August 12, 2020

A Classic

Over the years my reading preferences have become quite varied. Fantasy, Sci-fi, Romance, Comedy, Horror, Fiction and Non-Fiction in general. If a story is told well enough I’ll read just about anything. Mind you, there are some books where I simply dislike the plot, or characters created. But that’s not the focus of this post ^_^

Some of us had parents who read bedtime stories, regularly or rarely. While those stories always hold importance and meaning, there’s something magical about the first time you purchase your own book; using money either earned, or stolen in secrecy of night! (I don’t judge your methods :p ).

For me, it was a Goosebumps book. Originally, I stumbled upon them in my school’s library, housing only a couple in the “Teen” section. I was immediately enthralled.

A few things stood out about this book series. Not only were they creative and entertaining, but also relatively easy to read; requiring only a two-to-three hour commitment. More importantly, they were the first books I read where the ending was undetermined. Unlike books such as the Berenstein Bears (and yes it was Berenstein! not Berenstain lol. I don’t know what cosmic wormhole changed it), the Little Critter stories, or Magic School bus, Goosebumps were the first children’s book where the “hero/heroine” could fail.

I remember finishing ones like “The Girl Next Door” and “Welcome to Dead House”, being completely blown away by how circumstances ended. Even though some of these characters tried their absolute best, were not bad people by any stretch of the word, and even got help by those around them, an ideal ending was beyond their grasp.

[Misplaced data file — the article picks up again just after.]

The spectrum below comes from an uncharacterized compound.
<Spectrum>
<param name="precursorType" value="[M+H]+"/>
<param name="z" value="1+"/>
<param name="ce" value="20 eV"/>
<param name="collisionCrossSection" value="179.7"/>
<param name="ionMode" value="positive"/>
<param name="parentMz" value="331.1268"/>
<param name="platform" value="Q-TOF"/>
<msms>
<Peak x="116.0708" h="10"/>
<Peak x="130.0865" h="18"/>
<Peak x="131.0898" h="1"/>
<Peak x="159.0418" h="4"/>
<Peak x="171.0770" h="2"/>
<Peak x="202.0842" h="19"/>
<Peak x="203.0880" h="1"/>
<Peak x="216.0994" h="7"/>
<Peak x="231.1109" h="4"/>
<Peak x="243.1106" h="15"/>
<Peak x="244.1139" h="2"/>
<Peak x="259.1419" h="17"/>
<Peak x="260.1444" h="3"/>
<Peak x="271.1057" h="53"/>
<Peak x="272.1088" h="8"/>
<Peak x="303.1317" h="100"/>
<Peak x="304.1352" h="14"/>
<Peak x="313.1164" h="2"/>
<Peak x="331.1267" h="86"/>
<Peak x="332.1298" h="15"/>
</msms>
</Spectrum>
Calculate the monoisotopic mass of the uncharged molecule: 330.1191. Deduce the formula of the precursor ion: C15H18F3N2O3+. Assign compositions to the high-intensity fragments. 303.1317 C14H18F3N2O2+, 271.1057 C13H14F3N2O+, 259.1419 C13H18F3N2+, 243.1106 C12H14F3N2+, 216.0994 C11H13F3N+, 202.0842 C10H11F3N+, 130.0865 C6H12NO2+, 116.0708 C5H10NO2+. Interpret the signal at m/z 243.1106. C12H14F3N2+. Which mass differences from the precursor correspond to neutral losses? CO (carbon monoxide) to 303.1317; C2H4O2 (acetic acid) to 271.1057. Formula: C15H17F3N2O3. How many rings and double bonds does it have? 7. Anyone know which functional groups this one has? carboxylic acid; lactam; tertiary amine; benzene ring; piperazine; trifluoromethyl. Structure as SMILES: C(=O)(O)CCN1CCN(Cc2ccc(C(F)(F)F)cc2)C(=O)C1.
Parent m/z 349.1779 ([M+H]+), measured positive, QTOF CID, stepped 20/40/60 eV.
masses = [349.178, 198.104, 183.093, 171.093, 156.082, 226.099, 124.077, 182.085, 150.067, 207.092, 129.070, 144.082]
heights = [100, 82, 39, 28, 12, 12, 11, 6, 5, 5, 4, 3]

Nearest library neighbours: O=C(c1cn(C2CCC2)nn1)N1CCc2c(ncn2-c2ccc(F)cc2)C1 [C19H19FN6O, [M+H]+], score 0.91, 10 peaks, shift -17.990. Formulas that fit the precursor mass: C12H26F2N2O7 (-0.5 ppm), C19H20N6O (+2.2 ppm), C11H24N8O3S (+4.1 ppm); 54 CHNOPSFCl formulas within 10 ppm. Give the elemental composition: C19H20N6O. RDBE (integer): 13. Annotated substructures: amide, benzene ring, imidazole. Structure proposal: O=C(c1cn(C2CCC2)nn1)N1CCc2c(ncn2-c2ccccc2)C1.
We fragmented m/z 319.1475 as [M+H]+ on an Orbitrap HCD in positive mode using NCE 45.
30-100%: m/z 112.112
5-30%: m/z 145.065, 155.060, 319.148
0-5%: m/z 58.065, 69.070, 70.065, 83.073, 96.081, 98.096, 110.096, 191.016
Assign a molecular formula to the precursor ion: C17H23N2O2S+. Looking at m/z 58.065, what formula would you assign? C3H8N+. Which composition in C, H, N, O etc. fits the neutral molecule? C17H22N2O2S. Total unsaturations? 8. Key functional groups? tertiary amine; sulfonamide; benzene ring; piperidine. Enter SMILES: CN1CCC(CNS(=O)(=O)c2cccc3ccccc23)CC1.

These short worlds were my introduction into a universe drenched in imagination and uncertainty, something beyond your after-school cartoons or happy Disney endings.

Even though I was only eight, I can still remember with surprising clarity my first purchase. Wide-eyed, excited, clutching the little bit of money earned from doing chores around the house as I carefully manoeuvred the school’s annual “Book Fair”. An event which only lasted a few years, and though sparsely populated, was still a little too crowded for my liking. Books were expensive for a child. Actually, still expensive for an adult… However, the most perplexing moment was probably when deciding whether I wanted to use the last bit of change on two bookmarks, or one bookmark and a really cute eraser set made to look like a see-through mechanical pencil.

I purchased the eraser set.

For anyone reading this, whether you have children who may enjoy unique stories, or are interested yourself, I do urge picking up at least one Goosebumps book within your lifetime. To this day I still own /collect, and occasionally read Goosebumps books, because there’s no age requirement on enjoyment.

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